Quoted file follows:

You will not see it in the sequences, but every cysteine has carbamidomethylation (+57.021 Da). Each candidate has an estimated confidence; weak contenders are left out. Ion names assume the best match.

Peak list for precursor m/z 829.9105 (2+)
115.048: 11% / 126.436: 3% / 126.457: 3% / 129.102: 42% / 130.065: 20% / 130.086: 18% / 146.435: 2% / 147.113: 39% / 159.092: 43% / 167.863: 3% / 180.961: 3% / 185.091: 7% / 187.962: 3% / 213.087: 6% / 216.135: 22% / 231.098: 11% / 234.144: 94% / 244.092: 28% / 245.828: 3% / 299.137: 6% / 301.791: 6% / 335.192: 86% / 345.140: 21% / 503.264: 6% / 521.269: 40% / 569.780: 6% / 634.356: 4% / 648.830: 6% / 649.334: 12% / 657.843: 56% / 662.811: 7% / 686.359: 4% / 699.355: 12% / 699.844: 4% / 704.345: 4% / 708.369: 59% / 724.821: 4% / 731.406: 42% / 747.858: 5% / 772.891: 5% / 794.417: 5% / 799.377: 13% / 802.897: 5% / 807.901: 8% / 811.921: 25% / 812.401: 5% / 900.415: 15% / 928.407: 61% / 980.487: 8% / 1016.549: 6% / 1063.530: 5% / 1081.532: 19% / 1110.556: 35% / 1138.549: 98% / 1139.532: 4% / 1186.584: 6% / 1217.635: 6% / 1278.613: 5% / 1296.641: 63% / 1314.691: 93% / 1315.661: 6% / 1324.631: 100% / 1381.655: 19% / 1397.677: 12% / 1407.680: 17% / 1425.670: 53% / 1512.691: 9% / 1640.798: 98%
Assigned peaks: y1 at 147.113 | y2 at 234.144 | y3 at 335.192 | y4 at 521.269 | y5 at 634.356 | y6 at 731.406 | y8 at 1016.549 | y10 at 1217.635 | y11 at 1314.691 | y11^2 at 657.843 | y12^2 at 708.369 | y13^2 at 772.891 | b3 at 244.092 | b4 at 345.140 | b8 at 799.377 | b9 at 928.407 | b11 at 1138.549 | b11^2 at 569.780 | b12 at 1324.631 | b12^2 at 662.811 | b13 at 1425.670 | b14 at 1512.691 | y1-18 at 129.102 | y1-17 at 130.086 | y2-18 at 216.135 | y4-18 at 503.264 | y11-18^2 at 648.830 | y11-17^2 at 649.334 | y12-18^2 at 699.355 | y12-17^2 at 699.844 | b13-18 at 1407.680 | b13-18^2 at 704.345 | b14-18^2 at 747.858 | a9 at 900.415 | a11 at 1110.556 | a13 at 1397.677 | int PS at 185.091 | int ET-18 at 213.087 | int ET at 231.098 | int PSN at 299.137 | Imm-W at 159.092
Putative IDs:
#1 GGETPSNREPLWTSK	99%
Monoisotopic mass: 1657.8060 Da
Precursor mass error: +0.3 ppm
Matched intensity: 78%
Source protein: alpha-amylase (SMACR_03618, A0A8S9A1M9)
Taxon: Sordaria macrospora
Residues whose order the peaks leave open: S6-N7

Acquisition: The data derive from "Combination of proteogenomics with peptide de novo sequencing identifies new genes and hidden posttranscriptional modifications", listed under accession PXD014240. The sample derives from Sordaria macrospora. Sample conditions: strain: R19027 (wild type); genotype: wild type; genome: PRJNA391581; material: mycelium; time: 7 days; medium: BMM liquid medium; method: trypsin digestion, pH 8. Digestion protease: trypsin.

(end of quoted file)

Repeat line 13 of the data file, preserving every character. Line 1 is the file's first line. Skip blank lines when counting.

Acquisition: The data derive from "Combination of proteogenomics with peptide de novo sequencing identifies new genes and hidden posttranscriptional modifications", listed under accession PXD014240. The sample derives from Sordaria macrospora. Sample conditions: strain: R19027 (wild type); genotype: wild type; genome: PRJNA391581; material: mycelium; time: 7 days; medium: BMM liquid medium; method: trypsin digestion, pH 8. Digestion protease: trypsin.